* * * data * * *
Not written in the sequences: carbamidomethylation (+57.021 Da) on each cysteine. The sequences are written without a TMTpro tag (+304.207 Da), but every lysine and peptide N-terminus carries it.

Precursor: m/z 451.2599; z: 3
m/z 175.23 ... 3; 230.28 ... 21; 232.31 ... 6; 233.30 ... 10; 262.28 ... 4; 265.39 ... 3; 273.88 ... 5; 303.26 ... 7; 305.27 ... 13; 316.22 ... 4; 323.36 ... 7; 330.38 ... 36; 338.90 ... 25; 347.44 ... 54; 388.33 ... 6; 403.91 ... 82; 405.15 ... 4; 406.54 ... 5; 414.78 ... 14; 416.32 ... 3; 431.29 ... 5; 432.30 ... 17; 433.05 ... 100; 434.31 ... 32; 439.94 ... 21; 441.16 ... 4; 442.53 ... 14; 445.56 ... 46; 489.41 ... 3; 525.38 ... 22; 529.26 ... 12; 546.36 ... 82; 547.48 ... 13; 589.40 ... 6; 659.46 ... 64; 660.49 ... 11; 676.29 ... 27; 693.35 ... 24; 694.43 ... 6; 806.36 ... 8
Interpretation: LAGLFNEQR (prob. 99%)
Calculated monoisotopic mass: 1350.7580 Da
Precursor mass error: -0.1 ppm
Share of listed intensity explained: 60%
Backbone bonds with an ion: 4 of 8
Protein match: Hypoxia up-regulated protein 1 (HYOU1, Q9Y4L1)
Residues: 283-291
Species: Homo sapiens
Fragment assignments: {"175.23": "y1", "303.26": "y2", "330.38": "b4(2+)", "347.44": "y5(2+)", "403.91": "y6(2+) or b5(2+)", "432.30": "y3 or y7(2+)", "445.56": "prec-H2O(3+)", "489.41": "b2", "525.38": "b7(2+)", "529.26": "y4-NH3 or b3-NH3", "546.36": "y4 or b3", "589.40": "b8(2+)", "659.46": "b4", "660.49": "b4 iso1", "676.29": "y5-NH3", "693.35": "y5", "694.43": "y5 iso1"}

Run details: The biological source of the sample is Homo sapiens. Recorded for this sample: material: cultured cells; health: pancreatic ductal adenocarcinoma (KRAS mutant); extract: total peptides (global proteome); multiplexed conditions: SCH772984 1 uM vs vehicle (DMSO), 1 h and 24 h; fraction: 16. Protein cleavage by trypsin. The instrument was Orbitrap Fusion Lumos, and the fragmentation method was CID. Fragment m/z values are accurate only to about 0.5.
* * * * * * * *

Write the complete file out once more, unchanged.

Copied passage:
Not written in the sequences: carbamidomethylation (+57.021 Da) on each cysteine. The sequences are written without a TMTpro tag (+304.207 Da), but every lysine and peptide N-terminus carries it.

Precursor: m/z 451.2599; z: 3
m/z 175.23 ... 3; 230.28 ... 21; 232.31 ... 6; 233.30 ... 10; 262.28 ... 4; 265.39 ... 3; 273.88 ... 5; 303.26 ... 7; 305.27 ... 13; 316.22 ... 4; 323.36 ... 7; 330.38 ... 36; 338.90 ... 25; 347.44 ... 54; 388.33 ... 6; 403.91 ... 82; 405.15 ... 4; 406.54 ... 5; 414.78 ... 14; 416.32 ... 3; 431.29 ... 5; 432.30 ... 17; 433.05 ... 100; 434.31 ... 32; 439.94 ... 21; 441.16 ... 4; 442.53 ... 14; 445.56 ... 46; 489.41 ... 3; 525.38 ... 22; 529.26 ... 12; 546.36 ... 82; 547.48 ... 13; 589.40 ... 6; 659.46 ... 64; 660.49 ... 11; 676.29 ... 27; 693.35 ... 24; 694.43 ... 6; 806.36 ... 8
Interpretation: LAGLFNEQR (prob. 99%)
Calculated monoisotopic mass: 1350.7580 Da
Precursor mass error: -0.1 ppm
Share of listed intensity explained: 60%
Backbone bonds with an ion: 4 of 8
Protein match: Hypoxia up-regulated protein 1 (HYOU1, Q9Y4L1)
Residues: 283-291
Species: Homo sapiens
Fragment assignments: {"175.23": "y1", "303.26": "y2", "330.38": "b4(2+)", "347.44": "y5(2+)", "403.91": "y6(2+) or b5(2+)", "432.30": "y3 or y7(2+)", "445.56": "prec-H2O(3+)", "489.41": "b2", "525.38": "b7(2+)", "529.26": "y4-NH3 or b3-NH3", "546.36": "y4 or b3", "589.40": "b8(2+)", "659.46": "b4", "660.49": "b4 iso1", "676.29": "y5-NH3", "693.35": "y5", "694.43": "y5 iso1"}

Run details: The biological source of the sample is Homo sapiens. Recorded for this sample: material: cultured cells; health: pancreatic ductal adenocarcinoma (KRAS mutant); extract: total peptides (global proteome); multiplexed conditions: SCH772984 1 uM vs vehicle (DMSO), 1 h and 24 h; fraction: 16. Protein cleavage by trypsin. The instrument was Orbitrap Fusion Lumos, and the fragmentation method was CID. Fragment m/z values are accurate only to about 0.5.